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Green eggplant, or Ao Daimaru, is oval shaped and medium-sized. It averages 9 to 10 centimeters long and about 6 centimeters wide. The lime green eggplant is capped with a russet-colored calyx and almost no stem. The flesh is ivory and dense. Green eggplant has a rich flavor that has a slight bitterness. The edible seeds are small, and embedded in the flesh along the length of the eggplant.
Green eggplant is available in the late spring and summer months.
Green eggplant, which is known as Ao Daimaru in Japanese, is an heirloom variety. It is botanically classified as Solanum melongena, and related to the more common deep purple variety. In Japanese, eggplant is referred to as “nasu”. The name Ao Daimaru nasu literally translates into English as “Oh My God eggplant”.
Green eggplant, like the purple variety, is a high in soluble fiber, as well as B-complex vitamins. It is considered a low-glycemic vegetable and is ideal for those on a low sugar diet. Green eggplant is also a good source of manganese, copper, potassium, and iron.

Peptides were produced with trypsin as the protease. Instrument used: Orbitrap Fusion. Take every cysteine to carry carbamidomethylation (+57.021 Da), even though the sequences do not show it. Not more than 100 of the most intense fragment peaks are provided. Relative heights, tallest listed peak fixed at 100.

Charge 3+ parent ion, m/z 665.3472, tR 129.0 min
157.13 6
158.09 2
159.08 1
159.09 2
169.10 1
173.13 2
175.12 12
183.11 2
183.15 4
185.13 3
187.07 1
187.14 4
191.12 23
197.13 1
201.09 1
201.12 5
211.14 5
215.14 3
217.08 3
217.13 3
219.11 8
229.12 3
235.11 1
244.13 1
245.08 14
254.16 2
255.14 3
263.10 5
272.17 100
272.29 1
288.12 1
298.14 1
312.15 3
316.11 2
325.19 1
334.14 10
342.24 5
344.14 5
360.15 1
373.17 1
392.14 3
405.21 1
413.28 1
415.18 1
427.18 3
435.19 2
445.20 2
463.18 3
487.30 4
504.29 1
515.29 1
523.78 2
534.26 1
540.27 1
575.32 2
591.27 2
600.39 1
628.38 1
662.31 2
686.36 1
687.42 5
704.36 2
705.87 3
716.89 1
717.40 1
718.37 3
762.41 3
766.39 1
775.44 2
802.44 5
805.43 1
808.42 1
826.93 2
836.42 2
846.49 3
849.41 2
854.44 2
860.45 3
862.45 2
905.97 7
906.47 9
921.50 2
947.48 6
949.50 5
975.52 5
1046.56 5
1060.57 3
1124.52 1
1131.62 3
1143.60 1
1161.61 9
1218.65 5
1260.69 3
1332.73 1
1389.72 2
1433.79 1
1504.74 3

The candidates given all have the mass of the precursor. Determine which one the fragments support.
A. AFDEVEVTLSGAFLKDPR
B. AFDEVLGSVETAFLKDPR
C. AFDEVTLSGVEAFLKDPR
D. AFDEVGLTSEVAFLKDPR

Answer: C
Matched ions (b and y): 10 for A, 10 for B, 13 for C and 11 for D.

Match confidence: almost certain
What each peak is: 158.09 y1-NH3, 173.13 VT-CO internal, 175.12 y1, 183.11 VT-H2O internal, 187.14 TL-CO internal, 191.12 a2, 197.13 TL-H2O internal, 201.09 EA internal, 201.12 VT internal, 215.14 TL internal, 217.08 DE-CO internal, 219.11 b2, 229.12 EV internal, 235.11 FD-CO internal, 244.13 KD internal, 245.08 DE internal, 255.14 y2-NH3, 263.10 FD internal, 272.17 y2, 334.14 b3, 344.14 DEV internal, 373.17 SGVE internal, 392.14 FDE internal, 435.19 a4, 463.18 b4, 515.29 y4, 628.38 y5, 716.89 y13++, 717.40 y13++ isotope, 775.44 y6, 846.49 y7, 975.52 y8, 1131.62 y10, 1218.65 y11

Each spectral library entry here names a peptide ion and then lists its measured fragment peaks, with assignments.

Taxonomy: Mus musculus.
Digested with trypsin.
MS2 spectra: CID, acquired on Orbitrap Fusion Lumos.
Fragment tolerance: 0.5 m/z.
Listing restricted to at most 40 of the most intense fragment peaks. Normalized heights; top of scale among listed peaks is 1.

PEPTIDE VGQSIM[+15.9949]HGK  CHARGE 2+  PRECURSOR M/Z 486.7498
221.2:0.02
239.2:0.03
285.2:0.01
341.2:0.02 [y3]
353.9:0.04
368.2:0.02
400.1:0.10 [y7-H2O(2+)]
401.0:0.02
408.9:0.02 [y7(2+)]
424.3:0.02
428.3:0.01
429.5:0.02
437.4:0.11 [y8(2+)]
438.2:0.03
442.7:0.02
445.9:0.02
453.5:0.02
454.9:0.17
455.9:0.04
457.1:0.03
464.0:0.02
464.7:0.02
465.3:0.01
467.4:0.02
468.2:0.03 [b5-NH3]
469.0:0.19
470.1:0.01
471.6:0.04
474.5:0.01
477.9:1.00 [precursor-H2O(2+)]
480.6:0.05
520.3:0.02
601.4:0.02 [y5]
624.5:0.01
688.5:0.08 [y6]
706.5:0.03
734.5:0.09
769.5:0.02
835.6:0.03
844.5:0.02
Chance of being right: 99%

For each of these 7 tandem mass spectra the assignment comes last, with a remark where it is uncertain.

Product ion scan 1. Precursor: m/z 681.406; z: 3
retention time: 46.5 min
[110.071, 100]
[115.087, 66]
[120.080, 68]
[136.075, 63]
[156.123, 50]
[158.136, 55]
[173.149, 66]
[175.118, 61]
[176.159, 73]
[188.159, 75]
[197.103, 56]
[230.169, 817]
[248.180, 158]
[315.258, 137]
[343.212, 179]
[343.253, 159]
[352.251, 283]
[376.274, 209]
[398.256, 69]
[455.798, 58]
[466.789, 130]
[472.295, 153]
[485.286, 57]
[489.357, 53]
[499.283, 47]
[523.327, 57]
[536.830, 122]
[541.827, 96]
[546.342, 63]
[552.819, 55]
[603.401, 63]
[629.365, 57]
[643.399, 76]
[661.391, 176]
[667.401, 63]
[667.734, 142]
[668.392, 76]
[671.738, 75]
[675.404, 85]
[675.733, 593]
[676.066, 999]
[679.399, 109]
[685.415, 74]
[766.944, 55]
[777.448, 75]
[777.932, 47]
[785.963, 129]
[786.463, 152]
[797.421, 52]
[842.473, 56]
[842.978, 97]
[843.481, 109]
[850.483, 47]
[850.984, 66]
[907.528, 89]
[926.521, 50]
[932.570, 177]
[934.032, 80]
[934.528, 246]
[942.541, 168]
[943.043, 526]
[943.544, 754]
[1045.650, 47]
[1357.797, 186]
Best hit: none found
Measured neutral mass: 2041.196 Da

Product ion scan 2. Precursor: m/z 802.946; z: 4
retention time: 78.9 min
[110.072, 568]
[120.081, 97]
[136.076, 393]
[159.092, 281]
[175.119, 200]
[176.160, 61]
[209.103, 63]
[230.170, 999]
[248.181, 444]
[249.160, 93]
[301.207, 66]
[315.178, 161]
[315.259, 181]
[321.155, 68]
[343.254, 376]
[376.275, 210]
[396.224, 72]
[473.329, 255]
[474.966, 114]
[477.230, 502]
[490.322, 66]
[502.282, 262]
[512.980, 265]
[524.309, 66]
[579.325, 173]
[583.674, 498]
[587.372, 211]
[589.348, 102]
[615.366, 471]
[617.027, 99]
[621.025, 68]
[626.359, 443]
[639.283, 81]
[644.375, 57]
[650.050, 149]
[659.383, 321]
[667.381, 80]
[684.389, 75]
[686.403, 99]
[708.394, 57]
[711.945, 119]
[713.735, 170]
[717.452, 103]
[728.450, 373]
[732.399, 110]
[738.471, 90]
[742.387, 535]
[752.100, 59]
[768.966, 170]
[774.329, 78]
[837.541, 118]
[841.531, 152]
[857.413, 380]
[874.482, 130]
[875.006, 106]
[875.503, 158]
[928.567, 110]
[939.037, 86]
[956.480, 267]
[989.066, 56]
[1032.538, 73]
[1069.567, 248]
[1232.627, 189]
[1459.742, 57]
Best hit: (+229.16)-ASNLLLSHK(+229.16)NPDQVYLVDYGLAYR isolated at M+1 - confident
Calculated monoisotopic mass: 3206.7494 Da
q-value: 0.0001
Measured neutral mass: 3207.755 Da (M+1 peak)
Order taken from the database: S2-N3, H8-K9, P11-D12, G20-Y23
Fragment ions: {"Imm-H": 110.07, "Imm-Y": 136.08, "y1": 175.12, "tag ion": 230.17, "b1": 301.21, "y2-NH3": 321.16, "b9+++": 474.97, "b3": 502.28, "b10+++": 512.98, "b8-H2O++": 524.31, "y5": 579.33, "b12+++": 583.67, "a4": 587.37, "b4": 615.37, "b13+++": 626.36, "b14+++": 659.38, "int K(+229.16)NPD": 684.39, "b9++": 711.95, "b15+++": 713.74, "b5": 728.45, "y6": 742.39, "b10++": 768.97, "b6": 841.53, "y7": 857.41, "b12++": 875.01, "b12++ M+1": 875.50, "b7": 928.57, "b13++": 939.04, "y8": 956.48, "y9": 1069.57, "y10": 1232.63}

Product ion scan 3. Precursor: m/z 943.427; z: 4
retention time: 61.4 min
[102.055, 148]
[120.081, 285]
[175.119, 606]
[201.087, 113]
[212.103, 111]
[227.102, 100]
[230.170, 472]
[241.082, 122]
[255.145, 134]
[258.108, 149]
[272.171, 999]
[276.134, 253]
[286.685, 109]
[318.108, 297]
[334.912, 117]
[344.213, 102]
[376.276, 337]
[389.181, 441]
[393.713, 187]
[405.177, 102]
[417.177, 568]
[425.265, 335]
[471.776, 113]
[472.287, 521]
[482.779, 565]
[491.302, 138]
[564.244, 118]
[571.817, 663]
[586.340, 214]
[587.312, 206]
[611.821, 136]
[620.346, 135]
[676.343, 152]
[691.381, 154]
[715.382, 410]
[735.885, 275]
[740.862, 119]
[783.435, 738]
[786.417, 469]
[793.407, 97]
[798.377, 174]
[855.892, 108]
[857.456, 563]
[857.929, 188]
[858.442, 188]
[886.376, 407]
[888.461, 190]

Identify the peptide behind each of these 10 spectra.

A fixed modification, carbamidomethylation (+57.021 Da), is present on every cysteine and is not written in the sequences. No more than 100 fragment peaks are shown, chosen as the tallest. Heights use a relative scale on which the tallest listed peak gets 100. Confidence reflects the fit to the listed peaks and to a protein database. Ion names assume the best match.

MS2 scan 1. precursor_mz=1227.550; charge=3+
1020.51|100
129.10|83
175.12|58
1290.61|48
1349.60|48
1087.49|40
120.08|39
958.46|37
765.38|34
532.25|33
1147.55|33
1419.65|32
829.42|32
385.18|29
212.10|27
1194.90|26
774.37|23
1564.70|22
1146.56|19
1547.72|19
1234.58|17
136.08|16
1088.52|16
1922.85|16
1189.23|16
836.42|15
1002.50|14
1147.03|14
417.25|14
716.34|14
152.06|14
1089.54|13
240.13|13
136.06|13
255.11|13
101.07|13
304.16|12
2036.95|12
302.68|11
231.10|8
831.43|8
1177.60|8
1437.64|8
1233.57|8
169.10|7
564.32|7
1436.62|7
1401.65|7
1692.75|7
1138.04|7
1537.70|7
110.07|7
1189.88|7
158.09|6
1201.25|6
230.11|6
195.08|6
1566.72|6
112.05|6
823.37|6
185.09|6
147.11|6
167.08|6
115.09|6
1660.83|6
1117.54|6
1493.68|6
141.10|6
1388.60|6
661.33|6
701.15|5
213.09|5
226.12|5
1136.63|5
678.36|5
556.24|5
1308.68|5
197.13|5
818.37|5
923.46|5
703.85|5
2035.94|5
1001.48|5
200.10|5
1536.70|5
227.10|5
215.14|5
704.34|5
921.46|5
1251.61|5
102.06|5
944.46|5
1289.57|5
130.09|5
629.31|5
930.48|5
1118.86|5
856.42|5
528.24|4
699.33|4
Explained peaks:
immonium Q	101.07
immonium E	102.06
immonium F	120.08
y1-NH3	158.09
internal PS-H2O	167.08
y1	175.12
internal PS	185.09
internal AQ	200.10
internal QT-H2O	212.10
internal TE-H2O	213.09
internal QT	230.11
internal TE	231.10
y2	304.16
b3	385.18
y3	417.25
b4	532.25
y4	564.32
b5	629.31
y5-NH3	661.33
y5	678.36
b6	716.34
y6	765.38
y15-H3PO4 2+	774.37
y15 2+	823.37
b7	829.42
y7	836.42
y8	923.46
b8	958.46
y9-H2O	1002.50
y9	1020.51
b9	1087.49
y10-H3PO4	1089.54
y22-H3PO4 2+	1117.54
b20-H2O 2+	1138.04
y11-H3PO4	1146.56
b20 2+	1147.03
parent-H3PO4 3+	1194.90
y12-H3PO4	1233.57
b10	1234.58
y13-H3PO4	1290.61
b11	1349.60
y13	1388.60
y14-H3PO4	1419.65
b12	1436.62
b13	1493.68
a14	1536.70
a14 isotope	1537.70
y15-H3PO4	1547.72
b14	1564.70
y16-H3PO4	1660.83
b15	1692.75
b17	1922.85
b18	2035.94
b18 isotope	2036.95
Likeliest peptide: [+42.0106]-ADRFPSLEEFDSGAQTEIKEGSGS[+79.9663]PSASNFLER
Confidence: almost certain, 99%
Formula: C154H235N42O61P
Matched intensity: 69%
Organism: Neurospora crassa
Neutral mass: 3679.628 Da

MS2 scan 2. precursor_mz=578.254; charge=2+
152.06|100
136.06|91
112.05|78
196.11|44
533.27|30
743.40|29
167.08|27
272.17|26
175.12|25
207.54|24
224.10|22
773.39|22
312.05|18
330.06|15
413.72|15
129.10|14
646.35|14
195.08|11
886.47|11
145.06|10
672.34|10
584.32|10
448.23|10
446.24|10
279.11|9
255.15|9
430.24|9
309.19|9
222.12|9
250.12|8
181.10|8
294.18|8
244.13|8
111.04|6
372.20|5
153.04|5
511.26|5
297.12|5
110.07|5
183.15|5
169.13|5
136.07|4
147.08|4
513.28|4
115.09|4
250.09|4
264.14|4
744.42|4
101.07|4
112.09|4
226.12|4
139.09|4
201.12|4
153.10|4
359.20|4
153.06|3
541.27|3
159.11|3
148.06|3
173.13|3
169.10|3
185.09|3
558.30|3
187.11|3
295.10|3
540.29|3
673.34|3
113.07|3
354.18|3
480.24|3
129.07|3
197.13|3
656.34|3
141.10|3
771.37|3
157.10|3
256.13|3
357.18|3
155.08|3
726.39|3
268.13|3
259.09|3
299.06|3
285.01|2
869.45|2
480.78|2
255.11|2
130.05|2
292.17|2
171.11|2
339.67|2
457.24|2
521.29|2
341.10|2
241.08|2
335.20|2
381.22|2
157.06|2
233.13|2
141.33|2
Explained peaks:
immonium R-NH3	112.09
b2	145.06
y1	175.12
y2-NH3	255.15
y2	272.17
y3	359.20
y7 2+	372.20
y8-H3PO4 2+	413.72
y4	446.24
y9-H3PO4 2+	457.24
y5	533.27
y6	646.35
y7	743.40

Green eggplant can be used in any application that calls for eggplant. The flesh takes on a creamy consistency when cooked. Slice it and grill or fry and use for a side dish, grilled vegetable sandwiches or ratatouille. Cut into cubes and add to pastas or rice dishes. In Tokyo, Green eggplant is used for tempura or marinated with miso and baked or fried. It is also pickled and used in stir-fry. Green eggplant can be stored in a cool place for two days, and will keep in the refrigerator for a few more.
In the city of Yachiyo in Japan’s Chiba prefecture, adjacent to Saitama prefecture, a little Green eggplant is the mascot for an elementary school. Before the Meiji period, when Tokyo was known as Edo, the nearby prefecture of Chiba was considered ‘Edo’s pantry’ for its many farms and fertile soils. Saitama prefecture is known for its 300 year-old system of sustainable agriculture.
Green eggplant, or Ao Daimaru, is native to the Saitama prefecture in Japan, located just north of Tokyo. It is thought to have originally been an heirloom from Kyoto, one of the famed kyo-yasai. If so, it would have likely come to the Tokyo area with start of the Meiji period in 1868, when the capital of Japan was moved from Kyoto to the eastern city. Green eggplant is grown still in the areas surrounding Tokyo, and can be found at local farmers markets in the area. Outside of the Kanto region of Japan, Ao Daimaru can be found in areas where the summers are relatively cool, through small farms at local farmers markets.